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|Case Study - Page 5|
My approach to Steve's memory issues was focused and optimistic because he had the personal resources to remediate his memory deficits. Learning strategies to adapt to memory loss lifted his mood as it helped him continue functioning well in his pastoral role.
I agree with Hargrave's viewpoint that, as psychotherapists, we have much to offer our older clientele to aid them with the realities of irreversible age-related loss. However, I'm also aware of the growing and substantial research literature indicating that the general perception that there's inevitable loss of memory and intellect as we age simply is not accurate.
In fact, the human mind is quite capable of leveraging adaptive processes to preserve intellectual function--even at an advanced age. There are many of us who'll live beyond our eighties or even nineties and will still possess cognitive resilience. This outcome depends not only on our inherited biology, but also on our ability to recruit latent resources and sustain intellectual function even in our later years.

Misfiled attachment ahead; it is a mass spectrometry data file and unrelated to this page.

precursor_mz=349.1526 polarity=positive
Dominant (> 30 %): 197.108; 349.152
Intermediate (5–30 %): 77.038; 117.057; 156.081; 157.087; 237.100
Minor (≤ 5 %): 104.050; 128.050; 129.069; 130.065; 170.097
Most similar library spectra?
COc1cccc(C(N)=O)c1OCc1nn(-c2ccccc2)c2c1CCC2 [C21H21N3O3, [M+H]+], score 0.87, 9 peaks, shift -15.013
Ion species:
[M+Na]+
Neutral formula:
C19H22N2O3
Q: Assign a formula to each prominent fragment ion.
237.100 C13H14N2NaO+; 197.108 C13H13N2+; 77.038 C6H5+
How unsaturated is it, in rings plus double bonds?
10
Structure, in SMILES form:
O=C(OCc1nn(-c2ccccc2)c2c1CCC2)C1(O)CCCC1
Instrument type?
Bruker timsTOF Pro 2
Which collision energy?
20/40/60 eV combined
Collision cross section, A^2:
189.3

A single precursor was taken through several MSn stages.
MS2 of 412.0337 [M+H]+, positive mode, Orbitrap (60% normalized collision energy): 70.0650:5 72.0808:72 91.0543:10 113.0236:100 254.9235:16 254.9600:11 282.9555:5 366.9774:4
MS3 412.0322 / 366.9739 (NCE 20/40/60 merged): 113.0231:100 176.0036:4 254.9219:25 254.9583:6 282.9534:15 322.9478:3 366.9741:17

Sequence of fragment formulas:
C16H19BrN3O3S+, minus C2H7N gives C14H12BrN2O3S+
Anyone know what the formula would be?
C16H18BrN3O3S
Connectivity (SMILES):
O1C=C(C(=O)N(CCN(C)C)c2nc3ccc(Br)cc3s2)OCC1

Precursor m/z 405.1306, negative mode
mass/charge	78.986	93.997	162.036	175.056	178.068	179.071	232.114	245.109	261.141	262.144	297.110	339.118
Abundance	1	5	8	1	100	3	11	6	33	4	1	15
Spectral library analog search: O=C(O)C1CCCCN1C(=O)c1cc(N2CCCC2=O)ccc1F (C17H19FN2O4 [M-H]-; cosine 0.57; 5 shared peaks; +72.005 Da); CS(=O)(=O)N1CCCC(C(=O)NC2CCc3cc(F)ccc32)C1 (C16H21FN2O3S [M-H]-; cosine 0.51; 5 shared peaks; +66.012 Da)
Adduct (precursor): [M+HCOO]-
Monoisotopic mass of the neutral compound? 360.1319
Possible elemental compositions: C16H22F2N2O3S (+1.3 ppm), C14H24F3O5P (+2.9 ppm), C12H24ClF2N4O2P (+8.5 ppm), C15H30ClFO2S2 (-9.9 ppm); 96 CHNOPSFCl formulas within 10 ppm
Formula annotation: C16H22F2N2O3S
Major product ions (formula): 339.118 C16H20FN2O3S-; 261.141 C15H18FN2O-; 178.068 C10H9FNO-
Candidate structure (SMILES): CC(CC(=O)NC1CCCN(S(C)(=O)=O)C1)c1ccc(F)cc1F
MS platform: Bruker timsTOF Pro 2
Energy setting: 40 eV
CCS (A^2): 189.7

Robert Hill, Ph.D., A.B.P.P., has studied aging internationally through a Fulbright Fellowship at Maastricht University in the Netherlands. He's the author of six books, including Seven Strategies for Positive Aging and Cognitive Rehabilitation in Old Age. Contact: firstname.lastname@example.org.
Terry Hargrave, Ph.D., is a professor of counseling at West Texas A & M University. He's the author of numerous articles and nine books, including Strength and Courage for Caregivers and Loving Your Parents When They No Longer Love You. Contact: email@example.com.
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